Los Angeles County “RENEWS” Model Streets Manual
Los Angeles County Department of Planning is updating its Model Streets Manual to  set better guidelines for improved safety, livability and accessibility to  mass transit options. Photo by joezero5.

The Los Angeles County Department of Planning is updating its Model Streets Manual to set better guidelines for improved safety, livability and accessibility to mass transit. Photo by joezero5.

In an effort to improve the health and livability of cities, Los Angeles County (LAC) provided grants of up to $240,000 to nine applicants as part of its Renewing Environments for Nutrition, Exercise and Wellness (RENEW) initiative. The grants are part of a $32 million fund awarded to the LAC Department of Health by a Centers for Disease Control and Prevention (CDC) initiative, “Communities Putting Prevention to Work.” The grantees include Los Angeles County Bicycle Coalition, Alliance for a Better Community, Green LA Coalition and Community Health Councils, among five others.

Urban planners, transportation engineers and public health advocates gathered earlier this month to discuss and rewrite the current streets manual. Team leader and transportation planner Ryan Snyder encourages other cities to “use it, adopt it, steal it, and plagiarize it,” in an effort to take it beyond Los Angeles. One of the guidelines suggested by the new manual for better city design is the idea of transit-oriented development (TOD), or urban communities centered around mass transit hubs in order to encourage public transportation, walking and bicycling, and eliminate dependence on cars.

Below is a description of six out of the 12 chapters of the new Model Streets Manual, as summarized by Streetsblog Los Angeles:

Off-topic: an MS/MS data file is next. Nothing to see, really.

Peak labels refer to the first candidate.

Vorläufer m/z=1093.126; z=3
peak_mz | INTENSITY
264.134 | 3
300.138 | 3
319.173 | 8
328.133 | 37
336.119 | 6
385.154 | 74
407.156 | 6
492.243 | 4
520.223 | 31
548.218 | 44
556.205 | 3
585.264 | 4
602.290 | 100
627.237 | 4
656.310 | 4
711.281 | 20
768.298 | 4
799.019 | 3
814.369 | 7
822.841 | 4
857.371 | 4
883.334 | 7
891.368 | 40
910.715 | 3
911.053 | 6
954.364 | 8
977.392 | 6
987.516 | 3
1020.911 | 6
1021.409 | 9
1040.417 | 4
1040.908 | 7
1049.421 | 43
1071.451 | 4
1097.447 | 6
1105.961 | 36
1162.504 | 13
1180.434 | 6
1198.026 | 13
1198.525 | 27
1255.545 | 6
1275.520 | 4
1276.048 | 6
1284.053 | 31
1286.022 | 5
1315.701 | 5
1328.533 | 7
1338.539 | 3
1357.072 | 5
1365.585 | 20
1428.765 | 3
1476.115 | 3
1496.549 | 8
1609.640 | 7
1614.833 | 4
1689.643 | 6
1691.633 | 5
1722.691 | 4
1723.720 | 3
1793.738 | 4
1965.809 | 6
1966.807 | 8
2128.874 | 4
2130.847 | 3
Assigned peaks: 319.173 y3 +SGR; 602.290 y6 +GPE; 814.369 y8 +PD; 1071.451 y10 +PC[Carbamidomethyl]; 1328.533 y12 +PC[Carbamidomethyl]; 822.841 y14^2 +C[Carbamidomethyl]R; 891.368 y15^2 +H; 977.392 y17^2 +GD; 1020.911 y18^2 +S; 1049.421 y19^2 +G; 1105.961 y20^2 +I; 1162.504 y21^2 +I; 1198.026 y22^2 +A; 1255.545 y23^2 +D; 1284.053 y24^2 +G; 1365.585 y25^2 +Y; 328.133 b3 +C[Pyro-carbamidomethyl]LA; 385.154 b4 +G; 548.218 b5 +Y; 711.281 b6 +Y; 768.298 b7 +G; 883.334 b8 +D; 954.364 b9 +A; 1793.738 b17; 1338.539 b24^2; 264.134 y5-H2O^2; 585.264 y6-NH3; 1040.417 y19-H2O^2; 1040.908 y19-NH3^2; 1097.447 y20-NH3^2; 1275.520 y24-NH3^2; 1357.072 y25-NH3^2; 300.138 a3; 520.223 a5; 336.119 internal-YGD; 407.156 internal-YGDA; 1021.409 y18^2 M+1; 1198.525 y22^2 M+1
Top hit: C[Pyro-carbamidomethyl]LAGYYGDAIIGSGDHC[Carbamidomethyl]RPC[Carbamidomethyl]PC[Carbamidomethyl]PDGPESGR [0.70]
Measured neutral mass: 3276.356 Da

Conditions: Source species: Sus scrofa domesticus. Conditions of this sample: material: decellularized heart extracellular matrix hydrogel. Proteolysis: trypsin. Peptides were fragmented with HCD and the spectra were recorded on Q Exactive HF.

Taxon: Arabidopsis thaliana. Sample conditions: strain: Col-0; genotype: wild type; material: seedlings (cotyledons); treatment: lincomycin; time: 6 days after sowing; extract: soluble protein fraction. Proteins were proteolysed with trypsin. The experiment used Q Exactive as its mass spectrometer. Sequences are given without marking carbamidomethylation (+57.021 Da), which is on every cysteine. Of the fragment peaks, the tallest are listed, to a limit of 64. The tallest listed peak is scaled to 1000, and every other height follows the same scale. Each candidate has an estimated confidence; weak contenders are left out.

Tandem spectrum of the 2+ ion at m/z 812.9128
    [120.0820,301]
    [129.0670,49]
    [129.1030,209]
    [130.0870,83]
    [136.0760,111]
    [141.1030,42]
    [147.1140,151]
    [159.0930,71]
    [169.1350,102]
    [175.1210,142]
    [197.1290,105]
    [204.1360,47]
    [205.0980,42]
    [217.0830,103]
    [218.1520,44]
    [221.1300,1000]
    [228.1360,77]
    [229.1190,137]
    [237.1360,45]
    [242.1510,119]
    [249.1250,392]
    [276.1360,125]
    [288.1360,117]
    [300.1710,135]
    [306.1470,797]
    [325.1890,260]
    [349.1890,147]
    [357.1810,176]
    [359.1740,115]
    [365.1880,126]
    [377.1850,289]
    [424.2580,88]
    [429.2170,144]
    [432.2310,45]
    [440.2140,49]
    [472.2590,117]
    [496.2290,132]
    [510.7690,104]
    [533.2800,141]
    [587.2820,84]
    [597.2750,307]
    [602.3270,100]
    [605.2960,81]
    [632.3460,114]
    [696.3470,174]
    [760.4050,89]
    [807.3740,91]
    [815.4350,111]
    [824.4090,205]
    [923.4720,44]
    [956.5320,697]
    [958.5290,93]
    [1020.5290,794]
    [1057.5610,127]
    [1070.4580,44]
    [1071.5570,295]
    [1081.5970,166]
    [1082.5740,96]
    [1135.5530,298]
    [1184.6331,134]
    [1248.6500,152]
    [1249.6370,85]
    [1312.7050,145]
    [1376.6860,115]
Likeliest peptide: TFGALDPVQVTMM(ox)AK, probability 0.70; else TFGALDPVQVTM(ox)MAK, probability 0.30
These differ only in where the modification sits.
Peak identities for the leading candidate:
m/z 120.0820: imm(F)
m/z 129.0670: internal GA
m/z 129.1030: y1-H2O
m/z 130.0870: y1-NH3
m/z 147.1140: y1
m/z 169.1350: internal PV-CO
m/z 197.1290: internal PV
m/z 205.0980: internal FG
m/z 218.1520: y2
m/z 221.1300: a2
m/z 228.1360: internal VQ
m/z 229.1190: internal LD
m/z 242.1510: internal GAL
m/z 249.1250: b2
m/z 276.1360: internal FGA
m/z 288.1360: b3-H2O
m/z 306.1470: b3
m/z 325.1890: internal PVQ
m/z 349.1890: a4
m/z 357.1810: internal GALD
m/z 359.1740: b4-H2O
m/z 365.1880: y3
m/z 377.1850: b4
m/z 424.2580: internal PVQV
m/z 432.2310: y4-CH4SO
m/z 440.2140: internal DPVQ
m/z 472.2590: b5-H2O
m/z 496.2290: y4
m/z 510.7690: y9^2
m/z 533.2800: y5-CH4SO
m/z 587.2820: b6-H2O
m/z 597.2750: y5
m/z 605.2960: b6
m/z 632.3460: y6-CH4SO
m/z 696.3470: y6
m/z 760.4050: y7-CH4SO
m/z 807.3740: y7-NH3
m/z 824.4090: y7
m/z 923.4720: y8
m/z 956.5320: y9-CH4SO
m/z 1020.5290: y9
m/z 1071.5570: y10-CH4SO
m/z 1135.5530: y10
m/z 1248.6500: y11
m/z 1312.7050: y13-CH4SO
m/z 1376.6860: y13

• Street Network Design: In terms of safety and livability, networks with numerous short blocks in a grid achieve much better outcomes than street networks with long blocks and numerous cul-de-sacs.
  • Traveled Way and Intersection Design: Bike lanes and narrower car lanes can improve safety and “modern roundabouts” improve the comfort of intersections. Streets should be physically designed for slower speeds.
  • Universal Pedestrian Access: Without precise design guidelines, obstacles to mobility, like utility boxes, start to crop up. A four-zone system — representing the curb zone, furniture zone, pedestrian zone, and frontage zone — can ensure that there’s always a passable sidewalk.
  • Pedestrian Crossings: Simply put, pedestrians must have the ability to safely cross the street. Real and perceived safety is important and is not well reflected by crash data, i.e. “maybe nobody gets killed here, because no one feels safe enough to cross.” Planners should use treatments that are proven to reduce crashes. Transit stops should always have good crossings, because trips typically begin and end on opposite sides of the street. Above all, evaluate the success of new crossings using performance measures.
  • Bikeway Design: All streets are bicycle streets, and so all should be safe for bicyclists. Existing manuals tell us how to design roads for cars; this one will accommodate all users.
  • Traffic Calming: “Design streets that self-enforce the behaviors that you’re looking to enforce.” Some of the physical measures that can achieve “self-enforcement” include: lane reductions, medians, refuges for pedestrians, bulbouts, curbless flush streets, flush medians, streets trees, lateral shifts, shared spaces, bike lanes, textured surfaces, back-in angled parking, valley gutters, roundabouts, mini-roundabouts, impellers, chicanes, medians, yield streets, pinch points, raised intersections, raised pedestrian crossing, and speed humps.

Read the full summary of the remaining six chapters here.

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